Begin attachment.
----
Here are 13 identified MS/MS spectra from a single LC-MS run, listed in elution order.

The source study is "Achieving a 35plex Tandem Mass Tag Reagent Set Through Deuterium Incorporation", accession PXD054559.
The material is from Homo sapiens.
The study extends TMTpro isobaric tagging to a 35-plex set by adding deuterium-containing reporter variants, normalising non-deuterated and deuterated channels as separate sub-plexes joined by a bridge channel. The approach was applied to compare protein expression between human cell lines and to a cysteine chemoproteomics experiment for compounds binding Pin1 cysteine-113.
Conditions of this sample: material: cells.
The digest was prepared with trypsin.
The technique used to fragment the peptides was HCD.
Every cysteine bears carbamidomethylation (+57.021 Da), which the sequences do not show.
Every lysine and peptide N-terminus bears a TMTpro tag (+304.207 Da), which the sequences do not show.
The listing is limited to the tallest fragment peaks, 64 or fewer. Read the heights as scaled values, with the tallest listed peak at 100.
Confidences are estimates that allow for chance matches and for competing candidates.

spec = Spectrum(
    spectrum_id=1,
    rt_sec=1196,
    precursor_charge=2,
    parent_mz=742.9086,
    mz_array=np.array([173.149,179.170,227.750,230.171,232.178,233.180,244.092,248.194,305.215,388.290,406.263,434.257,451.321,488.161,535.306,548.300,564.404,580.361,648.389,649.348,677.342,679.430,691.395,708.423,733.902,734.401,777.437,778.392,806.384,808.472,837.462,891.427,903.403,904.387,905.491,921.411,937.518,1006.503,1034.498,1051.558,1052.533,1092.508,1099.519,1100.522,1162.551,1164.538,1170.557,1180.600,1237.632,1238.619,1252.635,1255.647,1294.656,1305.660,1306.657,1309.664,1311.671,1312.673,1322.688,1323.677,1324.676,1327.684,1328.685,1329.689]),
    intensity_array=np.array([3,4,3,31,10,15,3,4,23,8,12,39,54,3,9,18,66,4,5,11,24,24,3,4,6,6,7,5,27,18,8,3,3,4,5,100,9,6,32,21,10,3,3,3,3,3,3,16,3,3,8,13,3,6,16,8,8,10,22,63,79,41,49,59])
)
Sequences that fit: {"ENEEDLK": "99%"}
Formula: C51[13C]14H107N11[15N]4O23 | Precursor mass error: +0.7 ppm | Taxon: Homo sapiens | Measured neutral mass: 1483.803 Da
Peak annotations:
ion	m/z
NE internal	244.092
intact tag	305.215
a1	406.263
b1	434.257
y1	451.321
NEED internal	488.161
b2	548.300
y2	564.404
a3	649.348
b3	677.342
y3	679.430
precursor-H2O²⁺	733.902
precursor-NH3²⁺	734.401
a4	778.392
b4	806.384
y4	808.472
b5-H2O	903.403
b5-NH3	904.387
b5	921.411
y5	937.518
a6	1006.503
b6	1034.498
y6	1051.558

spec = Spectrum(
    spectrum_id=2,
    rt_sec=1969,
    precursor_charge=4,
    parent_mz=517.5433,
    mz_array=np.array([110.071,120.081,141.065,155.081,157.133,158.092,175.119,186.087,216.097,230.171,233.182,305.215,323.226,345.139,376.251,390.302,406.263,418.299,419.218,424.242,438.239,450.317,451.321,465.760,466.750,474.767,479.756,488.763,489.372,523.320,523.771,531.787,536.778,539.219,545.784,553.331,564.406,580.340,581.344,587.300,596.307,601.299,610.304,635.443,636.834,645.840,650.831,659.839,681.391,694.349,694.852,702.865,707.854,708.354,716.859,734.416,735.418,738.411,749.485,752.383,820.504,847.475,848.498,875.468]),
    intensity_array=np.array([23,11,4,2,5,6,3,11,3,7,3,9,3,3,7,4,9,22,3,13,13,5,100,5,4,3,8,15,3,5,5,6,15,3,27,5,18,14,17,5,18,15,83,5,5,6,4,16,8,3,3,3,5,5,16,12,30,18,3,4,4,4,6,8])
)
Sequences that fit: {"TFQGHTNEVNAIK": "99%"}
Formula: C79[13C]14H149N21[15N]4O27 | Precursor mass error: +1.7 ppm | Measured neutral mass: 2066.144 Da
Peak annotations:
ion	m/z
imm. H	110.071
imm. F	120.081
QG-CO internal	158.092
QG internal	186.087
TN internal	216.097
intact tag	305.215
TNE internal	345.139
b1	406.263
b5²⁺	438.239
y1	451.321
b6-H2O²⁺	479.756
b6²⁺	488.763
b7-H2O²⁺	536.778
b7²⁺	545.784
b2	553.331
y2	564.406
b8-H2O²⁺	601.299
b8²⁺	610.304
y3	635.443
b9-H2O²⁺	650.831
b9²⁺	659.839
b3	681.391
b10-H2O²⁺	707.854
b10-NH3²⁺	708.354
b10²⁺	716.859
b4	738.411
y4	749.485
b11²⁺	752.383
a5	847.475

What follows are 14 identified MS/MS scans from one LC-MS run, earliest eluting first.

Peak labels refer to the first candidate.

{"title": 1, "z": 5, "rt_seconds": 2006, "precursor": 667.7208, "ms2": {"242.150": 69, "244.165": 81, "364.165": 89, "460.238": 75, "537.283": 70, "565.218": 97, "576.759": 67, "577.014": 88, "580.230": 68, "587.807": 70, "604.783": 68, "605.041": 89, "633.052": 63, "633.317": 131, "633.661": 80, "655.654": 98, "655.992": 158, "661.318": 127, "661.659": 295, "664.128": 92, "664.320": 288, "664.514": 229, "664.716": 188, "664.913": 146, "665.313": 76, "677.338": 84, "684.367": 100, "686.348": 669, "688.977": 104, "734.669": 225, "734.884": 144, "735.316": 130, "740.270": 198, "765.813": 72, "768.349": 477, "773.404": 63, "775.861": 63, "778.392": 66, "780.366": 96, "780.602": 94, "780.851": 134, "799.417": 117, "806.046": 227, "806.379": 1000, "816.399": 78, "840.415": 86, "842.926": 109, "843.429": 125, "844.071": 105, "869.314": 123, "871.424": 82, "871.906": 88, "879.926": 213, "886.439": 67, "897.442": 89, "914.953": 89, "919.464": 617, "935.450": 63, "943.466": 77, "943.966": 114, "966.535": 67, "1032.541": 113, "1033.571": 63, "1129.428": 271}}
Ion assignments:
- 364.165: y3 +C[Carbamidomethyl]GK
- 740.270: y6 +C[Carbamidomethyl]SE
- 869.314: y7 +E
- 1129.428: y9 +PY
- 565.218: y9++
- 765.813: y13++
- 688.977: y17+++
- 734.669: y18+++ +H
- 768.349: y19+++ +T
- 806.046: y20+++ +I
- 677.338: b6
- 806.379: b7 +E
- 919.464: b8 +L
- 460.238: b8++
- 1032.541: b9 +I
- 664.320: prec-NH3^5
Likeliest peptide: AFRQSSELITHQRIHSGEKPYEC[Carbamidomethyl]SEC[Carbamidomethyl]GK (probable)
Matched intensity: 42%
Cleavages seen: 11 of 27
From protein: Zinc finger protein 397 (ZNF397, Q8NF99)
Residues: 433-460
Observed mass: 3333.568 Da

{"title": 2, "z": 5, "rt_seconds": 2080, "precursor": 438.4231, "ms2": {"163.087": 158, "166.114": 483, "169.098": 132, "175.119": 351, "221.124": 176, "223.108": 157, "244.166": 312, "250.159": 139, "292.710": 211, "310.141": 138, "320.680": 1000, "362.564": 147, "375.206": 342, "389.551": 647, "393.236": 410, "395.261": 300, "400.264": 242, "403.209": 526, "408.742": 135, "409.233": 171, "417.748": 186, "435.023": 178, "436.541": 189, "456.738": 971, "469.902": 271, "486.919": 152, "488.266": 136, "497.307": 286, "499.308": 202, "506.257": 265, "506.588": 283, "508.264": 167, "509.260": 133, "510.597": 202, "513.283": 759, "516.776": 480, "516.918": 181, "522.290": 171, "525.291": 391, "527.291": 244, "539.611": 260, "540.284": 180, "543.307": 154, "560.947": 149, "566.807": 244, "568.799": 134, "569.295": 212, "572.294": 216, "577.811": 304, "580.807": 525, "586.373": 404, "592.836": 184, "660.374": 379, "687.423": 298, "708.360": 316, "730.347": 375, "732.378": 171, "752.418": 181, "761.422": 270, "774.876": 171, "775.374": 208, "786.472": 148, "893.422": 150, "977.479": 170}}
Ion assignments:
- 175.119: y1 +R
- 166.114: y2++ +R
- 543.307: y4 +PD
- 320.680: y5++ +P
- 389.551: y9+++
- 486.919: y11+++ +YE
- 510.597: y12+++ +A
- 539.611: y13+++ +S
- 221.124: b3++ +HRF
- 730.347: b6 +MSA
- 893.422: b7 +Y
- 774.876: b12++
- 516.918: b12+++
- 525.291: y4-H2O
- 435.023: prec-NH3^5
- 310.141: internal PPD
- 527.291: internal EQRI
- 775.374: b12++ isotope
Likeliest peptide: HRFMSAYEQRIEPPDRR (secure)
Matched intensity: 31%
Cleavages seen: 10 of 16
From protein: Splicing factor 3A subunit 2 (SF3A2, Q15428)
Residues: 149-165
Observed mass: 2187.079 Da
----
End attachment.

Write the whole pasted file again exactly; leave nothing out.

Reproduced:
Here are 13 identified MS/MS spectra from a single LC-MS run, listed in elution order.

The source study is "Achieving a 35plex Tandem Mass Tag Reagent Set Through Deuterium Incorporation", accession PXD054559.
The material is from Homo sapiens.
The study extends TMTpro isobaric tagging to a 35-plex set by adding deuterium-containing reporter variants, normalising non-deuterated and deuterated channels as separate sub-plexes joined by a bridge channel. The approach was applied to compare protein expression between human cell lines and to a cysteine chemoproteomics experiment for compounds binding Pin1 cysteine-113.
Conditions of this sample: material: cells.
The digest was prepared with trypsin.
The technique used to fragment the peptides was HCD.
Every cysteine bears carbamidomethylation (+57.021 Da), which the sequences do not show.
Every lysine and peptide N-terminus bears a TMTpro tag (+304.207 Da), which the sequences do not show.
The listing is limited to the tallest fragment peaks, 64 or fewer. Read the heights as scaled values, with the tallest listed peak at 100.
Confidences are estimates that allow for chance matches and for competing candidates.

spec = Spectrum(
    spectrum_id=1,
    rt_sec=1196,
    precursor_charge=2,
    parent_mz=742.9086,
    mz_array=np.array([173.149,179.170,227.750,230.171,232.178,233.180,244.092,248.194,305.215,388.290,406.263,434.257,451.321,488.161,535.306,548.300,564.404,580.361,648.389,649.348,677.342,679.430,691.395,708.423,733.902,734.401,777.437,778.392,806.384,808.472,837.462,891.427,903.403,904.387,905.491,921.411,937.518,1006.503,1034.498,1051.558,1052.533,1092.508,1099.519,1100.522,1162.551,1164.538,1170.557,1180.600,1237.632,1238.619,1252.635,1255.647,1294.656,1305.660,1306.657,1309.664,1311.671,1312.673,1322.688,1323.677,1324.676,1327.684,1328.685,1329.689]),
    intensity_array=np.array([3,4,3,31,10,15,3,4,23,8,12,39,54,3,9,18,66,4,5,11,24,24,3,4,6,6,7,5,27,18,8,3,3,4,5,100,9,6,32,21,10,3,3,3,3,3,3,16,3,3,8,13,3,6,16,8,8,10,22,63,79,41,49,59])
)
Sequences that fit: {"ENEEDLK": "99%"}
Formula: C51[13C]14H107N11[15N]4O23 | Precursor mass error: +0.7 ppm | Taxon: Homo sapiens | Measured neutral mass: 1483.803 Da
Peak annotations:
ion	m/z
NE internal	244.092
intact tag	305.215
a1	406.263
b1	434.257
y1	451.321
NEED internal	488.161
b2	548.300
y2	564.404
a3	649.348
b3	677.342
y3	679.430
precursor-H2O²⁺	733.902
precursor-NH3²⁺	734.401
a4	778.392
b4	806.384
y4	808.472
b5-H2O	903.403
b5-NH3	904.387
b5	921.411
y5	937.518
a6	1006.503
b6	1034.498
y6	1051.558

spec = Spectrum(
    spectrum_id=2,
    rt_sec=1969,
    precursor_charge=4,
    parent_mz=517.5433,
    mz_array=np.array([110.071,120.081,141.065,155.081,157.133,158.092,175.119,186.087,216.097,230.171,233.182,305.215,323.226,345.139,376.251,390.302,406.263,418.299,419.218,424.242,438.239,450.317,451.321,465.760,466.750,474.767,479.756,488.763,489.372,523.320,523.771,531.787,536.778,539.219,545.784,553.331,564.406,580.340,581.344,587.300,596.307,601.299,610.304,635.443,636.834,645.840,650.831,659.839,681.391,694.349,694.852,702.865,707.854,708.354,716.859,734.416,735.418,738.411,749.485,752.383,820.504,847.475,848.498,875.468]),
    intensity_array=np.array([23,11,4,2,5,6,3,11,3,7,3,9,3,3,7,4,9,22,3,13,13,5,100,5,4,3,8,15,3,5,5,6,15,3,27,5,18,14,17,5,18,15,83,5,5,6,4,16,8,3,3,3,5,5,16,12,30,18,3,4,4,4,6,8])
)
Sequences that fit: {"TFQGHTNEVNAIK": "99%"}
Formula: C79[13C]14H149N21[15N]4O27 | Precursor mass error: +1.7 ppm | Measured neutral mass: 2066.144 Da
Peak annotations:
ion	m/z
imm. H	110.071
imm. F	120.081
QG-CO internal	158.092
QG internal	186.087
TN internal	216.097
intact tag	305.215
TNE internal	345.139
b1	406.263
b5²⁺	438.239
y1	451.321
b6-H2O²⁺	479.756
b6²⁺	488.763
b7-H2O²⁺	536.778
b7²⁺	545.784
b2	553.331
y2	564.406
b8-H2O²⁺	601.299
b8²⁺	610.304
y3	635.443
b9-H2O²⁺	650.831
b9²⁺	659.839
b3	681.391
b10-H2O²⁺	707.854
b10-NH3²⁺	708.354
b10²⁺	716.859
b4	738.411
y4	749.485
b11²⁺	752.383
a5	847.475

What follows are 14 identified MS/MS scans from one LC-MS run, earliest eluting first.

Peak labels refer to the first candidate.

{"title": 1, "z": 5, "rt_seconds": 2006, "precursor": 667.7208, "ms2": {"242.150": 69, "244.165": 81, "364.165": 89, "460.238": 75, "537.283": 70, "565.218": 97, "576.759": 67, "577.014": 88, "580.230": 68, "587.807": 70, "604.783": 68, "605.041": 89, "633.052": 63, "633.317": 131, "633.661": 80, "655.654": 98, "655.992": 158, "661.318": 127, "661.659": 295, "664.128": 92, "664.320": 288, "664.514": 229, "664.716": 188, "664.913": 146, "665.313": 76, "677.338": 84, "684.367": 100, "686.348": 669, "688.977": 104, "734.669": 225, "734.884": 144, "735.316": 130, "740.270": 198, "765.813": 72, "768.349": 477, "773.404": 63, "775.861": 63, "778.392": 66, "780.366": 96, "780.602": 94, "780.851": 134, "799.417": 117, "806.046": 227, "806.379": 1000, "816.399": 78, "840.415": 86, "842.926": 109, "843.429": 125, "844.071": 105, "869.314": 123, "871.424": 82, "871.906": 88, "879.926": 213, "886.439": 67, "897.442": 89, "914.953": 89, "919.464": 617, "935.450": 63, "943.466": 77, "943.966": 114, "966.535": 67, "1032.541": 113, "1033.571": 63, "1129.428": 271}}
Ion assignments:
- 364.165: y3 +C[Carbamidomethyl]GK
- 740.270: y6 +C[Carbamidomethyl]SE
- 869.314: y7 +E
- 1129.428: y9 +PY
- 565.218: y9++
- 765.813: y13++
- 688.977: y17+++
- 734.669: y18+++ +H
- 768.349: y19+++ +T
- 806.046: y20+++ +I
- 677.338: b6
- 806.379: b7 +E
- 919.464: b8 +L
- 460.238: b8++
- 1032.541: b9 +I
- 664.320: prec-NH3^5
Likeliest peptide: AFRQSSELITHQRIHSGEKPYEC[Carbamidomethyl]SEC[Carbamidomethyl]GK (probable)
Matched intensity: 42%
Cleavages seen: 11 of 27
From protein: Zinc finger protein 397 (ZNF397, Q8NF99)
Residues: 433-460
Observed mass: 3333.568 Da

{"title": 2, "z": 5, "rt_seconds": 2080, "precursor": 438.4231, "ms2": {"163.087": 158, "166.114": 483, "169.098": 132, "175.119": 351, "221.124": 176, "223.108": 157, "244.166": 312, "250.159": 139, "292.710": 211, "310.141": 138, "320.680": 1000, "362.564": 147, "375.206": 342, "389.551": 647, "393.236": 410, "395.261": 300, "400.264": 242, "403.209": 526, "408.742": 135, "409.233": 171, "417.748": 186, "435.023": 178, "436.541": 189, "456.738": 971, "469.902": 271, "486.919": 152, "488.266": 136, "497.307": 286, "499.308": 202, "506.257": 265, "506.588": 283, "508.264": 167, "509.260": 133, "510.597": 202, "513.283": 759, "516.776": 480, "516.918": 181, "522.290": 171, "525.291": 391, "527.291": 244, "539.611": 260, "540.284": 180, "543.307": 154, "560.947": 149, "566.807": 244, "568.799": 134, "569.295": 212, "572.294": 216, "577.811": 304, "580.807": 525, "586.373": 404, "592.836": 184, "660.374": 379, "687.423": 298, "708.360": 316, "730.347": 375, "732.378": 171, "752.418": 181, "761.422": 270, "774.876": 171, "775.374": 208, "786.472": 148, "893.422": 150, "977.479": 170}}
Ion assignments:
- 175.119: y1 +R
- 166.114: y2++ +R
- 543.307: y4 +PD
- 320.680: y5++ +P
- 389.551: y9+++
- 486.919: y11+++ +YE
- 510.597: y12+++ +A
- 539.611: y13+++ +S
- 221.124: b3++ +HRF
- 730.347: b6 +MSA
- 893.422: b7 +Y
- 774.876: b12++
- 516.918: b12+++
- 525.291: y4-H2O
- 435.023: prec-NH3^5
- 310.141: internal PPD
- 527.291: internal EQRI
- 775.374: b12++ isotope
Likeliest peptide: HRFMSAYEQRIEPPDRR (secure)
Matched intensity: 31%
Cleavages seen: 10 of 16
From protein: Splicing factor 3A subunit 2 (SF3A2, Q15428)
Residues: 149-165
Observed mass: 2187.079 Da